The particulars for each witness’s review were not immediately clear and in some cases were still being negotiated. The inspector general’s office will probably offer relatively short windows for witnesses to submit feedback and take other steps to prevent leaks, as it often does in sensitive and high-profile cases.
A spokesman for the Justice Department inspector general did not return a message seeking comment.
The Washington Post reported earlier this month that the Justice Department was trying to release the report in the coming weeks, and one person involved in the discussions said Nov. 20 was being eyed as a target date. Another person, though, indicated the report was more likely to be released after Thanksgiving because of the complicated and contentious mix of legal, classification and political issues at play.
The Associated Press first reported witnesses were being asked to review draft sections of the report.
Inspector General Michael Horowitz has been meticulously examining various aspects of the FBI’s probe, with a keen eye on the FBI and Justice Department’s applications to the Foreign Intelligence Surveillance Court to monitor the communications of a former Trump campaign adviser, Carter Page. It is unclear precisely what Horowitz has found.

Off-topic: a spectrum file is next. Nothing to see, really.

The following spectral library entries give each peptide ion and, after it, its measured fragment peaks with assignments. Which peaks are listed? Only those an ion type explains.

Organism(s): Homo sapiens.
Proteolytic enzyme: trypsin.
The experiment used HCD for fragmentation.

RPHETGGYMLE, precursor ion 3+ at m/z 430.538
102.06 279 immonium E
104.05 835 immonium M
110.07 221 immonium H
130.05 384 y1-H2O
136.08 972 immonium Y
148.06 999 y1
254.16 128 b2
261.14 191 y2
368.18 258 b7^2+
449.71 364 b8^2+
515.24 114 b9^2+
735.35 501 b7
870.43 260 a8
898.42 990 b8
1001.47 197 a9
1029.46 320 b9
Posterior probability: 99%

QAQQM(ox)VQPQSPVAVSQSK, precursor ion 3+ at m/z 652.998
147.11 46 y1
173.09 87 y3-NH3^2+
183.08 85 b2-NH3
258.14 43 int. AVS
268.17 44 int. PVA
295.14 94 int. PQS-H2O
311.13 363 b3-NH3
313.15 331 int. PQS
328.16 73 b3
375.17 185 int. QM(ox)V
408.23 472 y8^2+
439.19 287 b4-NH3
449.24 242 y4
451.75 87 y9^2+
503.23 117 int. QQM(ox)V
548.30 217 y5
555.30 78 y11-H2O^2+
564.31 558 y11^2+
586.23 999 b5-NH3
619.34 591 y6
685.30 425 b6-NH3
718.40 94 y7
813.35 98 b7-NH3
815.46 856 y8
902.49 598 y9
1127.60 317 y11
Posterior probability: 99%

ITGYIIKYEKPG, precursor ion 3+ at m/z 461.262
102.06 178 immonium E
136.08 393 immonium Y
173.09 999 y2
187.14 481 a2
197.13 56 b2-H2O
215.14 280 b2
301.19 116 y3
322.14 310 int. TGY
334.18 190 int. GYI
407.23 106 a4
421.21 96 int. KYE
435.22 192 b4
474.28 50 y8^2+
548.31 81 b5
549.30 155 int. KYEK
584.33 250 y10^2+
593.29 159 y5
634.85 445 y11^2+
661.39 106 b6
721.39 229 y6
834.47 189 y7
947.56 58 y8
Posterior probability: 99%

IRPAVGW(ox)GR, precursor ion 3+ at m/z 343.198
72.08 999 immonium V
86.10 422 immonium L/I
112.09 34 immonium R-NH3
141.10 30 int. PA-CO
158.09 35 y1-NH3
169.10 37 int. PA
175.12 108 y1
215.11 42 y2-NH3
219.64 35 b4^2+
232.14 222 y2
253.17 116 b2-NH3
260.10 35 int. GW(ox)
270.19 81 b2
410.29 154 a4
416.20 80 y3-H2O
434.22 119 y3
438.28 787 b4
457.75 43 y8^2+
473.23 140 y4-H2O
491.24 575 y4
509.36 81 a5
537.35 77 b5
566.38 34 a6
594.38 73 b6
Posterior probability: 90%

Conservatives hope the report will give them ammunition to argue the FBI was corrupt in its pursuit of Trump and his alleged ties to Russia, and Republican lawmakers have been pressing the Justice Department to make the report public next week.
Sen. Charles E. Grassley (R-Iowa) tweeted Tuesday that if it did not, “I will be very disappointed & left to wonder WHAT THE GAME IS?? Is someone at FBI or DOJ tying IGs hands??”
The report’s findings also will mark a major public test of Attorney General William P. Barr’s credibility, given he has previously suggested the FBI’s investigative decisions in the case were problematic.
The findings might also shed some light on the separate but related investigation led by U.S. Attorney John Durham, who is exploring the origins of the FBI’s probe and whether its surveillance activities were lawful. Officials have recently said that investigation is pursuing potential crimes, though it is not clear what those crimes might be.
In recent weeks, Barr and other officials have been working to declassify the report, so that more information can be released publicly. In a letter to lawmakers last month, Horowitz wrote that the declassification process was “nearing completion,” adding, “I anticipate that the final report will be released publicly with few redactions.” He gave no specific indication of when that might be.